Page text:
"A moisturizer not only infuses your skin with hydration, but it also helps trap in all the products underneath it to make the ingredients even more effective,” says Dr. Idriss. You can use the same moisturizer morning and night, but if you plan to skip sunscreen (shame), your a.m. formula needs to have at least SPF 30. And remember to let it sink in for 5-10 minutes before applying makeup (if this is the end of your morning skincare routine and makeup is your next step).
How to choose the best moisturizer for your skin type:
Oily skin: Oily skin should look for lightweight moisturizers in either a cream or gel-based formula to keep skin hydrated without feeling greasy.
Dry skin: The best dry-skin moisturizers "should be filled with all the things your body naturally produces and can use more of, like hyaluronic acid, lipids, and proteins," says Dr. Gohara. Cream-based formulas will be your BFF, morning and night.
Acne-prone skin: The right moisturizer for acne-prone skin will depend on whether or not your skin is dry (in which case, look for lightweight lotions) or oily (opt for gel-based formulas for morning, or cream formulas with salicylic acid at night).
"Wait, what about anti-aging creams?"
You can also tiptoe into the retinol game by using an anti-aging night cream in the p.m., which has a “watered-down” dose of retinoids that tends to be gentler, especially on sensitive skin. That being said, it's often easier to use your regular moisturizer and just add a retinol on top (see: the next step).
Step 7: Retinol
⏰ : night
“Retinoids—the general term for all vitamin A derivatives, including retinol—sink into your skin to speed up cell turnover, causing your body to churn out fresher, smoother, less wrinkled skin over time,” says Dr. Gohara. Good things take time, though, so remember that retinoids take four to six months of consistent use to give you results.
But just because it might take half a year to see your wrinkles smooth out doesn’t mean you won’t see more immediate results in other ways. “Retinoids trigger collagen production and cellular exfoliation," adds Dr. Gohara, "which means they’ll also fade dark spots, smooth scars, clear pores, prevent breakouts, and brighten skin." Basically, retinoids are the closest thing to magic that dermatologists have.
How to use them…
If you’re new to retinoids, make sure to start slow to mitigate the initial adjustment period of flakes and sensitivity. “Apply a pea-size drop to your entire face one night a week for one week, then two nights a week for two weeks, then three nights a week for three weeks, and then every other night indefinitely,” says Dr. Gohara.
Skip this step if…
You’re already using (or planning to use) a night cream with retinoids, since doubling up won’t make the anti-aging results more effective—it’ll just cause inflammation. And if you do have extra-sensitive skin, apply a layer of moisturizer both 10 minutes before and after applying your retinol to reduce irritation without totally diluting the treatment. Essentially, sandwiching your face in moisture.
Step 8: Oil
⏰ : morning and/or night
“Face oils are occlusive, meaning they seal in all the ingredients and moisture you just applied to your face to keep them from evaporating as quickly,” says Dr. Idriss. On their own, oils actually don’t moisturize your skin that well, but when you layer them over products, they help increase your routine’s efficacy while also leaving skin soft and smooth. Just make sure to always, always apply your oils last. Yes, you read that correctly: last.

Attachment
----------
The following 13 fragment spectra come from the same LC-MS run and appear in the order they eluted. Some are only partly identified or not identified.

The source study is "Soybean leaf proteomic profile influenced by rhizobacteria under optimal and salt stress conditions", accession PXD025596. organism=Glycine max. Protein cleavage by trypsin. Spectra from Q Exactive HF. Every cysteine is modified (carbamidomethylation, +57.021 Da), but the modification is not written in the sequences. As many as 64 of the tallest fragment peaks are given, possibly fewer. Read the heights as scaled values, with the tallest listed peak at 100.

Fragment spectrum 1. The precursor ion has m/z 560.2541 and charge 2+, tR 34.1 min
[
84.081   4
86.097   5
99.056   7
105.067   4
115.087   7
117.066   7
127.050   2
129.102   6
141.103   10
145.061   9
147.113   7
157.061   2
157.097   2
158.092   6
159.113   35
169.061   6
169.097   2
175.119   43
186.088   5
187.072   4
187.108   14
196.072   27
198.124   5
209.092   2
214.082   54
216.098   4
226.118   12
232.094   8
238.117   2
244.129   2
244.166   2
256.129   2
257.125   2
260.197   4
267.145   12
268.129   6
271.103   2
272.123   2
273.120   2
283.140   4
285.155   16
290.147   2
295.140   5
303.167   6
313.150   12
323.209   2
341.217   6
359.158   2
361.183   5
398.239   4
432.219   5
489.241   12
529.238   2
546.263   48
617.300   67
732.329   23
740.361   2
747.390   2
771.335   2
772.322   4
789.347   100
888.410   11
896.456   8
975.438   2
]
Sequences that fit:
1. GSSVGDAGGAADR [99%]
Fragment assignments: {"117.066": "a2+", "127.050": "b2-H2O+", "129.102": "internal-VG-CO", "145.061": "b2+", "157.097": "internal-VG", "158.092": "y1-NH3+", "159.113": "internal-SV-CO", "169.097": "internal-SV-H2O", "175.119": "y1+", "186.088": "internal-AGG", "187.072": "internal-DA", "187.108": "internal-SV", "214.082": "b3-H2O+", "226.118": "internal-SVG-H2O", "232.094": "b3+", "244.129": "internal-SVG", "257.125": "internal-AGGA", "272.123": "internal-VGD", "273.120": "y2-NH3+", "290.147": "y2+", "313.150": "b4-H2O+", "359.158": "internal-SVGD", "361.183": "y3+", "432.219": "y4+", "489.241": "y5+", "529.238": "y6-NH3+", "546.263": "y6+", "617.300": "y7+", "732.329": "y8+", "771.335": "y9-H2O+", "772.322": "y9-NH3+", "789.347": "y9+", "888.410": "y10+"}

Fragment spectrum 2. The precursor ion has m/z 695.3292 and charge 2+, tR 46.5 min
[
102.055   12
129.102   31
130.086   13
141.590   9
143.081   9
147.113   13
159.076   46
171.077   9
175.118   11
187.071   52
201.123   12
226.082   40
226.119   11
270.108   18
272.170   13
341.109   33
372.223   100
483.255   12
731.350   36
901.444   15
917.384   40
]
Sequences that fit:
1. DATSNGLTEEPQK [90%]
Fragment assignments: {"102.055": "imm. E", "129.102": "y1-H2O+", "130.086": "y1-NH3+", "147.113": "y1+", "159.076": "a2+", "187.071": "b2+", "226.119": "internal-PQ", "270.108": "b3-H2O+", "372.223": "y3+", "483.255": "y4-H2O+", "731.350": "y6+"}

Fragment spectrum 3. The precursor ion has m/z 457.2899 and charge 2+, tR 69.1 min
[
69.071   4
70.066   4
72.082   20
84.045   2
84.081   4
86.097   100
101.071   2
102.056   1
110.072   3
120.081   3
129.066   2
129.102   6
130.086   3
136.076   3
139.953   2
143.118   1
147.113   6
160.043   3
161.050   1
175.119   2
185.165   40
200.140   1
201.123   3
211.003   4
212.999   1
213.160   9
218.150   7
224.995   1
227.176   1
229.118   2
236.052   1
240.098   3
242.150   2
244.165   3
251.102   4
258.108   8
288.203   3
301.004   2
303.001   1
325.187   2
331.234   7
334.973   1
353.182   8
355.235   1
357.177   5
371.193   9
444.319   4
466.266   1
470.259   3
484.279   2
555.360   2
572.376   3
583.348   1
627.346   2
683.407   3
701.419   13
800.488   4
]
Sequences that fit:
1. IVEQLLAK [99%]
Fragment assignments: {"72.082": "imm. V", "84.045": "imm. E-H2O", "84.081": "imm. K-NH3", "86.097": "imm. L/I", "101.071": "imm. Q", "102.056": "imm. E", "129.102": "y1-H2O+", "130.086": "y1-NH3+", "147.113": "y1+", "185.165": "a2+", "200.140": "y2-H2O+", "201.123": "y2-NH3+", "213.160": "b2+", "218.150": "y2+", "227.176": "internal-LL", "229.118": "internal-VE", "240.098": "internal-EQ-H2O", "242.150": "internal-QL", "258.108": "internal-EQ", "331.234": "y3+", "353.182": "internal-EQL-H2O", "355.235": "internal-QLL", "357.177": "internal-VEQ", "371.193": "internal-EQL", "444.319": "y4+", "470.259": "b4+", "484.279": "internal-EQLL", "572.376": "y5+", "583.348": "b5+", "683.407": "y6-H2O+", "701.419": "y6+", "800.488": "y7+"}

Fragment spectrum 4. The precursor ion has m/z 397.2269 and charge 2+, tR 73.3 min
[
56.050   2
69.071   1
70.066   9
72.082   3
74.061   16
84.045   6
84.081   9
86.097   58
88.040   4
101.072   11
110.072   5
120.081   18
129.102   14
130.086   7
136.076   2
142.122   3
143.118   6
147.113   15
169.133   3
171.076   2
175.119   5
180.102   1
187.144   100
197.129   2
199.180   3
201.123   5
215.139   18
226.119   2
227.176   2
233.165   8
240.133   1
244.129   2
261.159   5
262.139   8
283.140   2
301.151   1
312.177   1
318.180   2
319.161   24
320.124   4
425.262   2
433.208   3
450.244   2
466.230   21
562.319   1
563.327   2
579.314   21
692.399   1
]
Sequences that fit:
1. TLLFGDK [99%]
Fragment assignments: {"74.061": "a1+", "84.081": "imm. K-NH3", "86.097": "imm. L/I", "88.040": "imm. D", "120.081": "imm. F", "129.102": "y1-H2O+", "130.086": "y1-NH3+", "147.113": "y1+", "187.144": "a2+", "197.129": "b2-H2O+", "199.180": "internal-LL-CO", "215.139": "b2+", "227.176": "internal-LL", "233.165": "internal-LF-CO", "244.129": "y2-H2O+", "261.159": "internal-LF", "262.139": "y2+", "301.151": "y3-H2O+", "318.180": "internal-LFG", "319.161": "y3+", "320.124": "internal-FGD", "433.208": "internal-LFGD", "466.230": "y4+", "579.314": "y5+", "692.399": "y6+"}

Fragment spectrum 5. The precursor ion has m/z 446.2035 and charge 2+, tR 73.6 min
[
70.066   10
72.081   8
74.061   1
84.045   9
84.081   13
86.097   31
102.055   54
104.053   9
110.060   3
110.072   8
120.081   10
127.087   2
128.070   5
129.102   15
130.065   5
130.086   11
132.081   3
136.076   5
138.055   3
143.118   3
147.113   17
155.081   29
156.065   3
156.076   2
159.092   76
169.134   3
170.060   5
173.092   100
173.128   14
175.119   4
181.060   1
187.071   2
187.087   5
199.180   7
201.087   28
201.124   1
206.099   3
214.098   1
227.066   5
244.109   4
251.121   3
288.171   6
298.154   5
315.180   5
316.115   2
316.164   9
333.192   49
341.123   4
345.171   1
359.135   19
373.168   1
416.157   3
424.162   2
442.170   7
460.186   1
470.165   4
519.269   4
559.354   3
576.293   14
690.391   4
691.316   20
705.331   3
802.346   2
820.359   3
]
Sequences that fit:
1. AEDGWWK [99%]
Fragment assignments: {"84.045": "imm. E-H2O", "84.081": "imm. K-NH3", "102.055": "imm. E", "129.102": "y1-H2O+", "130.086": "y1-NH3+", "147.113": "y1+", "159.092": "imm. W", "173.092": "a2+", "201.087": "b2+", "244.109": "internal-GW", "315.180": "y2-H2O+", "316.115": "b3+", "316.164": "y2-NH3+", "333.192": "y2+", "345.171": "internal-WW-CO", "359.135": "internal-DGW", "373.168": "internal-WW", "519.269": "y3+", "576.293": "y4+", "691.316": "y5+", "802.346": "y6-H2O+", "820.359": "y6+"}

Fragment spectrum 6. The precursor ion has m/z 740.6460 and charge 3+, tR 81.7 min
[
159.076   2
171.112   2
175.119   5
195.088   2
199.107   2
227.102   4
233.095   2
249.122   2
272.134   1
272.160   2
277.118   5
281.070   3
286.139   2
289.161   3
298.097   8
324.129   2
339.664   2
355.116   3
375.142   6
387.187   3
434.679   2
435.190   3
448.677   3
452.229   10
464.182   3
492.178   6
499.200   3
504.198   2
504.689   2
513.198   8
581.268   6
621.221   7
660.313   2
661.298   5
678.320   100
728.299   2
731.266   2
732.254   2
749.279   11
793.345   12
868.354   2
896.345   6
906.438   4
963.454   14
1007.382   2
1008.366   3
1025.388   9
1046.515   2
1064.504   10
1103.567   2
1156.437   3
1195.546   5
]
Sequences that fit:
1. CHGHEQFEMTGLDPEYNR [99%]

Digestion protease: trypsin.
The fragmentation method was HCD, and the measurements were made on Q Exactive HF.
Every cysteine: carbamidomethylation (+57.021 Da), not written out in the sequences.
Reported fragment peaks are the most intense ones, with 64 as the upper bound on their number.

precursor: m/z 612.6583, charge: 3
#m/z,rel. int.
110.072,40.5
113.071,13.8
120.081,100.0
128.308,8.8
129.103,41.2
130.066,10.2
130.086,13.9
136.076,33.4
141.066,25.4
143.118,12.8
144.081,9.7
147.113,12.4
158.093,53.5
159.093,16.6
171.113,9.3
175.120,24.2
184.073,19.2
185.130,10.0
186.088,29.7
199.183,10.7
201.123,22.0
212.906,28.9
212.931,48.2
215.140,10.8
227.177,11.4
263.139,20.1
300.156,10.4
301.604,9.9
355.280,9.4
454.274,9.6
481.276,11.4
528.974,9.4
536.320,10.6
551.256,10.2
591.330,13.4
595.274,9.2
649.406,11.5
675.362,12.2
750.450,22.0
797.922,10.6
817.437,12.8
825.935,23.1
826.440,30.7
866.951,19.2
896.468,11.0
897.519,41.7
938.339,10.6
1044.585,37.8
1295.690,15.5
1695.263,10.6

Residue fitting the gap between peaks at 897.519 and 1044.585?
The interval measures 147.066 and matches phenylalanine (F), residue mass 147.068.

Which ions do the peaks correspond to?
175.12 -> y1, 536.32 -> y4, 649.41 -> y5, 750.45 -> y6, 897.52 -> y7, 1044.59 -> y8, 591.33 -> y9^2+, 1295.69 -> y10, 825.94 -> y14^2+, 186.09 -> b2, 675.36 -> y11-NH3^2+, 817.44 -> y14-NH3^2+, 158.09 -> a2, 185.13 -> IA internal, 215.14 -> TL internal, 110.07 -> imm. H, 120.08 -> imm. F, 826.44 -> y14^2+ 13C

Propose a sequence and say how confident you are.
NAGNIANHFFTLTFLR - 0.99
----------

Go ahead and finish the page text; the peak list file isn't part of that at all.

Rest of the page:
“Oils can easily penetrate moisturizers, serums, and treatments, but no products can penetrate an oil, which means they need to be applied last,” says Dr. Gohara. And don’t think that oils are just for dry skin—certain oils, like rose-hip and jojoba, can decrease excess oil in acne-prone skin, while marula and aloe oils can soothe sensitive, easily irritated skin.
Step 9: Sunscreen
⏰ : morning
Okay, yes, I know I said oils go last, but technically, sunscreen is the absolute last step. Why? “Oils are still working to penetrate and treat your skin, which is why they would go last in your skincare routine, but sunscreen isn’t trying to penetrate anything—it’s just there to protect your face and act as armor against the outside world,” says Dr. Gohara. “Basically, it’s not adding anything to your skin—it’s protecting your skin.”
But before you tell yourself that the SPF 15 in your foundation or moisturizer is good enough, know this: “The absolute bare minimum SPF you need on your face is SPF 30,” says Dr. Gohara. Unless, you know, you’re cool with premature aging, worsened acne scars, and an increased cancer risk.
Step 10: Celebrate
⏰ : NOW
Because you finally learned virtually everything (ish) in the world about skincare. You may now refer to yourself as a mini dermatologist (but, like, maybe not in front of any actual doctors, k?). Now, please, go deck out your face and bask in the glory of knowledge.
Meet the experts:
Mona Gohara, MD, is a board-certified dermatologist in Hamden, CT. Dr. Gohara is an associate clinical professor at Yale School of Medicine and president of the Women’s Dermatologic Society. Her areas of expertise include medical and surgical dermatology and skin of color.
Shereene Idriss, MD, is a board-certified dermatologist and clinical instructor in dermatology at the Icahn School of Medicine at Mount Sinai. Dr. Idriss is also the founder and medical director of Idriss Dermatology in New York, NY.
Why trust Cosmopolitan?
Chloe Metzger is the deputy beauty director at Cosmopolitan with nearly 10 years of experience researching, writing, and editing skincare stories that range from cystic acne treatments to skincare routines. She’s an authority in all skincare categories, but is an expert when it comes to the correct order of your skincare routine, thanks to her own lifetime of figuring out the right steps on her own sensitive skin. She regularly tests and analyzes products for efficacy, while working with the industry’s top dermatologists and cosmetic chemists to assess new formulas and brands.